In some respects this is even more reminiscent of that old scam, predating the public Internet, where companies would simply send out invoices for photocopier toner and other products that were never in fact ordered, hoping that some administrator at a large company or organization would just go ahead and pay the invoice. Please don't do that without careful investigation first. There are three very good places to turn, either for more information or more help. They are the Electronic Frontier Foundation (EFF), the American Council on Education (ACE), EDUCAUSE, and StreamingMedia.com.

The Electronic Frontier Foundation's Patent Busting Project - www.eff.com

The EFF believes that the U.S. Patent Office frequently d'es an inadequate job of documentation in patents in the software and Internet area, partly due to the fact that what is called "prior art" - that is, evidence and documentation of prior inventions - is poorly documented and widely distributed. After all, IT folks tend to invent it and use it, not invent it and write academic papers about it. The EFF has actually named Acacia as the number one "most wanted" company for "crimes against the public domain; willful ignorance of prior art; egregious display of obviousness. The EFF is quite eager to hear from colleges and universities willing to assist in their initiative. Here is their info page on patent issues - www.eff.org/patent/ - and here is their list of "most wanted" patent abusers - http://www.eff.org/patent/wanted/.

The American Council on Education (ACE) - www.acenet.org

Sheldon Steinbach, vice president and general counsel at ACE says of Acacia's methods that they amount to "an extortion trap." Wes Blakeslee, associate general counsel at Johns Hopkins, has created a group of institutions willing to join together and fight legally against Acacia's claims with regard to higher education. We spoke with him on the phone while preparing this article and he was grateful that ACE has agreed to assist in coordinating that effort. If you want to join the other colleges and universities in their fight, contact ACE. That contact is best made by your institution's legal counsel if at all possible. A guide to contacting pertinent people at ACE is here: http://www.acenet.edu/contact.cfm and here is an ACE article on the issue: http://www.acenet.edu/hena/readArticle.cfm?articleID=1017.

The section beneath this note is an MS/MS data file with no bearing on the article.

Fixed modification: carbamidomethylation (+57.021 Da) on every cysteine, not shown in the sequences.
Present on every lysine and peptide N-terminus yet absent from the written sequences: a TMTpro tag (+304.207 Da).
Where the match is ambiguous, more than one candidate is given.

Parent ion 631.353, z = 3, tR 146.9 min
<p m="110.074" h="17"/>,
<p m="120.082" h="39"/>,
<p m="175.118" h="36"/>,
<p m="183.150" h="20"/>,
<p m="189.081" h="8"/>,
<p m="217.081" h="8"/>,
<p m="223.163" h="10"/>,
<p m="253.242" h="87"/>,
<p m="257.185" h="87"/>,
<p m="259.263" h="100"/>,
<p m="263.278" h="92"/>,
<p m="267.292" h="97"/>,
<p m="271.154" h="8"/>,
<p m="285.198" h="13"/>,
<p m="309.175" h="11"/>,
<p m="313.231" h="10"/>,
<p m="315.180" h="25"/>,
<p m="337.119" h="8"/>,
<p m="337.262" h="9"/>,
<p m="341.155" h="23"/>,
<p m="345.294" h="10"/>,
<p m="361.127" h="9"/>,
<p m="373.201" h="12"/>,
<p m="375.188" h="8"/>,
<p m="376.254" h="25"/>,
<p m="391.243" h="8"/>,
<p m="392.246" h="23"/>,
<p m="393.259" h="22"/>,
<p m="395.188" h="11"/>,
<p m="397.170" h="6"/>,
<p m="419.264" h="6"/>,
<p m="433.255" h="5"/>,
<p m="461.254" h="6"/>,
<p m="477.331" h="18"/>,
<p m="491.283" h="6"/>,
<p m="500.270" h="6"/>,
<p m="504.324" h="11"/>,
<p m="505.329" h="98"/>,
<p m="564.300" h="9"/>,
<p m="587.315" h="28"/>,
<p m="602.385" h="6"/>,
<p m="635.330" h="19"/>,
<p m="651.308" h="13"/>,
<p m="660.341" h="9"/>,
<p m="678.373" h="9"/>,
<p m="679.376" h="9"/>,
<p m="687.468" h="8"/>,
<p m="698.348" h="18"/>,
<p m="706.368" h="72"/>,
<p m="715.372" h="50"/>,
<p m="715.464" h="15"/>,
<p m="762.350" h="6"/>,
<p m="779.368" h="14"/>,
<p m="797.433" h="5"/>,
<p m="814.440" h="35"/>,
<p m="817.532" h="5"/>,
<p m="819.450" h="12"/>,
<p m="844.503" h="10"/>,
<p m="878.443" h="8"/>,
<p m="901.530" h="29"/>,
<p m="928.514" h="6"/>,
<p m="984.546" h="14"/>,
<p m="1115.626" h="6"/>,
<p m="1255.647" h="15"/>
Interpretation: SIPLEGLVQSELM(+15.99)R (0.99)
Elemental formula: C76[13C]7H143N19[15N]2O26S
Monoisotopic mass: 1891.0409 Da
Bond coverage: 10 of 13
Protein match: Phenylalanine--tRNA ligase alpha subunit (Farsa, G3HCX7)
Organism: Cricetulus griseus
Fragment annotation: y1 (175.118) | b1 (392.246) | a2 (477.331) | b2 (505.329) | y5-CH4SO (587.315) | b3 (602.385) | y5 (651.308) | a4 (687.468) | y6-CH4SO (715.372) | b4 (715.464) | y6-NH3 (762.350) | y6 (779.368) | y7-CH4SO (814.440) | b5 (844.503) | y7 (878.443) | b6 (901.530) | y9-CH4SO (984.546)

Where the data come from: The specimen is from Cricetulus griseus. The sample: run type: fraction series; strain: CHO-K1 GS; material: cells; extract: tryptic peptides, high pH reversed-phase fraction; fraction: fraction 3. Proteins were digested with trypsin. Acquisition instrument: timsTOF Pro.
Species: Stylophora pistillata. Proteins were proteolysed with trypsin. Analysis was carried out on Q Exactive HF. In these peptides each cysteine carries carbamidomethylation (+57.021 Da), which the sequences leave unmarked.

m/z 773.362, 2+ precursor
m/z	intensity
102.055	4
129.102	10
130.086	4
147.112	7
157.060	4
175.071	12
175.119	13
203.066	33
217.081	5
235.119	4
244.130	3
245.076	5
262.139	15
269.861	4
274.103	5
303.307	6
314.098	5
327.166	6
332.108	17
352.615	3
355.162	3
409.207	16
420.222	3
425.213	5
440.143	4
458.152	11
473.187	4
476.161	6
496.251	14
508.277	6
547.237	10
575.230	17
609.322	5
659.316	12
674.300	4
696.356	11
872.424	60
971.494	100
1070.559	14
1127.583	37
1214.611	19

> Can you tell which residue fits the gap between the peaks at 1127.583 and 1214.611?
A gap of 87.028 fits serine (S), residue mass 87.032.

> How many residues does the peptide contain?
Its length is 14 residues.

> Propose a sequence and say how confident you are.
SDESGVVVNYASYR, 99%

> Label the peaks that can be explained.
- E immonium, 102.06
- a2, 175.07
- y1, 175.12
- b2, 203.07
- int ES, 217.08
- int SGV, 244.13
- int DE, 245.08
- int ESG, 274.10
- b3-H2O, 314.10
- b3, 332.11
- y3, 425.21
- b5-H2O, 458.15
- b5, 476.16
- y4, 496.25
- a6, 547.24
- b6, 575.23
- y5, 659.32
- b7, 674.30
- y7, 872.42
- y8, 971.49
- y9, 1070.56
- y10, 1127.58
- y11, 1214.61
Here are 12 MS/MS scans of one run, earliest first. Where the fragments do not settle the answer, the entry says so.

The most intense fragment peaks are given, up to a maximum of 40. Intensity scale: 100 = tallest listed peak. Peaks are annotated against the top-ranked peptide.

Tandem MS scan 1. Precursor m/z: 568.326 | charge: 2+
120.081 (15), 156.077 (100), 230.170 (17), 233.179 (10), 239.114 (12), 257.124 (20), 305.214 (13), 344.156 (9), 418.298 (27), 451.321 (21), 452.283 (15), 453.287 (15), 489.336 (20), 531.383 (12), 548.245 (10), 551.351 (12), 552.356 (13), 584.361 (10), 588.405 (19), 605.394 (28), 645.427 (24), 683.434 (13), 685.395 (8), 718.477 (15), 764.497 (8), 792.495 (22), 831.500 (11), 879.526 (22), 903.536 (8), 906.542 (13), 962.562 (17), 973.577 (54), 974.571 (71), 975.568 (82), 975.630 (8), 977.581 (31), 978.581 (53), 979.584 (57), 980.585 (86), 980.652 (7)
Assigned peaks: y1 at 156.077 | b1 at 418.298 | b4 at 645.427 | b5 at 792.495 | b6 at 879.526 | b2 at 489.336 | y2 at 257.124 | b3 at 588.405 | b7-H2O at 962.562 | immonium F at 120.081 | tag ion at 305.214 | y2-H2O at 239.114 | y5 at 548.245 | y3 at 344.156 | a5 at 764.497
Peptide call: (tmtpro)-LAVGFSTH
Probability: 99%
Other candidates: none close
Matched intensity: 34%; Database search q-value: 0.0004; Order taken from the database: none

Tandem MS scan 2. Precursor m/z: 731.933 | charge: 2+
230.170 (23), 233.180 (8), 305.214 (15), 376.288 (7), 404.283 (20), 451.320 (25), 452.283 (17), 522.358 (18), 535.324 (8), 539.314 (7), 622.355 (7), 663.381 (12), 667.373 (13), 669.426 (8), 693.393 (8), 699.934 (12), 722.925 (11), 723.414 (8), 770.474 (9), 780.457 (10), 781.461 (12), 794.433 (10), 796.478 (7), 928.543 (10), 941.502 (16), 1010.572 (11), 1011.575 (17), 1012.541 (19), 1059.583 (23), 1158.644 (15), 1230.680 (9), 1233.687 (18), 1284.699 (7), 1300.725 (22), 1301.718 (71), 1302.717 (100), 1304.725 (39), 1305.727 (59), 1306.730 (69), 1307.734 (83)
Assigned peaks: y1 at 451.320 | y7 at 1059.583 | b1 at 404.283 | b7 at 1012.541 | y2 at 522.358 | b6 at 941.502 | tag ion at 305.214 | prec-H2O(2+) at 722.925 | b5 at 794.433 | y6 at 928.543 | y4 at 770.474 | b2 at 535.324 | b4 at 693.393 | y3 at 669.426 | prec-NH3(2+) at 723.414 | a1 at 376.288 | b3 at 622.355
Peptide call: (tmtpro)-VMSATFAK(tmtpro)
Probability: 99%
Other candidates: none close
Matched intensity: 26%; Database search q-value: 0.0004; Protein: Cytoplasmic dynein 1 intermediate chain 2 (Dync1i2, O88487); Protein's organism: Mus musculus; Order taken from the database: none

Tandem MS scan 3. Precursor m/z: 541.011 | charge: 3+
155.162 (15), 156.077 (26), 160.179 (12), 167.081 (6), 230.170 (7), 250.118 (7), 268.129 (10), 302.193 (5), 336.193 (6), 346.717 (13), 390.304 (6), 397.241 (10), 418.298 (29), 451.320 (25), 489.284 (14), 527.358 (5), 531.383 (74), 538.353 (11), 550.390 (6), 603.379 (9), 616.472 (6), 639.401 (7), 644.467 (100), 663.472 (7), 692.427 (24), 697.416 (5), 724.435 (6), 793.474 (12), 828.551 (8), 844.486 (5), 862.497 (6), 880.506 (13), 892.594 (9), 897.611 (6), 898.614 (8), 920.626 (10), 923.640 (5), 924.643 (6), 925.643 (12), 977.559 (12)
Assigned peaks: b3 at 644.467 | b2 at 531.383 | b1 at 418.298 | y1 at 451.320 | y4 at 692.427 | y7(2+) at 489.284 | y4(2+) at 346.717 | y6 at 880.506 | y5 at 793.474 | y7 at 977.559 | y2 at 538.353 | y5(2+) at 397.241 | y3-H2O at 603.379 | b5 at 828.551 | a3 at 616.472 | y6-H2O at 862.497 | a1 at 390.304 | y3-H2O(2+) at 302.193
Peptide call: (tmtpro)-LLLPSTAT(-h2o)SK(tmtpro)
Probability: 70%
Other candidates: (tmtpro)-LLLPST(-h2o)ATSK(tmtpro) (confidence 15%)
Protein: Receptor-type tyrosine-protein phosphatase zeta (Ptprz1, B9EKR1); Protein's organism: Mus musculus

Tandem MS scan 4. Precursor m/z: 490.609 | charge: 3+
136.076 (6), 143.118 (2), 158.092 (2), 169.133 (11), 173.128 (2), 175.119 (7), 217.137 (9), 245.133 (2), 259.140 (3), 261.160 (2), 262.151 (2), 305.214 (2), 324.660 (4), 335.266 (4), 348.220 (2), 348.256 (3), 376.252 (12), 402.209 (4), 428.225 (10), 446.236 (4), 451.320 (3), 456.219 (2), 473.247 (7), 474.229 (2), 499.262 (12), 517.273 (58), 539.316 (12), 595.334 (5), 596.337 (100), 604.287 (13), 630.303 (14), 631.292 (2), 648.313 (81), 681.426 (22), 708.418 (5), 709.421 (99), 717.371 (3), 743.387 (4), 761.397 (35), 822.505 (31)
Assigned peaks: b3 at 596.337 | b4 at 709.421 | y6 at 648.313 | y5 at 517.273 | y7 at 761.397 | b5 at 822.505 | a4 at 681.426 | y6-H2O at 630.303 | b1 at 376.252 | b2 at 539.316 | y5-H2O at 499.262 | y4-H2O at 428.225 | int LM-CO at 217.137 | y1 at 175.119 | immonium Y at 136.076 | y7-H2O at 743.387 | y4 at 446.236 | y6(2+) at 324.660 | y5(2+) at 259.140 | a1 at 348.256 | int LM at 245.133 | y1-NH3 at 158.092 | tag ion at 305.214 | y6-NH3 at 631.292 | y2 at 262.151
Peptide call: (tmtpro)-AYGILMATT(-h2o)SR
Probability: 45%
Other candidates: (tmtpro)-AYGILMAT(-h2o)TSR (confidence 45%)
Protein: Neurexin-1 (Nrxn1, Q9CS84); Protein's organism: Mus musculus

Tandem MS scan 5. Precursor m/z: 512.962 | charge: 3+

StreamingMedia.com - http://www.streamingmedia.com/patent/

This organization is perhaps the leading online location for resources and links to resources documenting the effect of Acacia's claims in a variety of industries.

Now, it is possible that Acacia sent its demand letter to legal counsel for your institution, perhaps to IT staff, even to faculty, as has happened at some colleges. In many places, the letter was probably filed or tossed. In other places, there may be people stressing out or, worse, perhaps getting ready to sign on the dotted line and write a check. It is my opinion (Note that this is not legal advice.) that anyone concerned about the impact on their institution should visit the StreamingMedia.com site and the EFF for information. If your institution has received a demand for a licensing agreement, I hope that you have your legal counsel contact ACE. The fight needs to be fought, but it is not a fight that any one institution needs to fight on its own!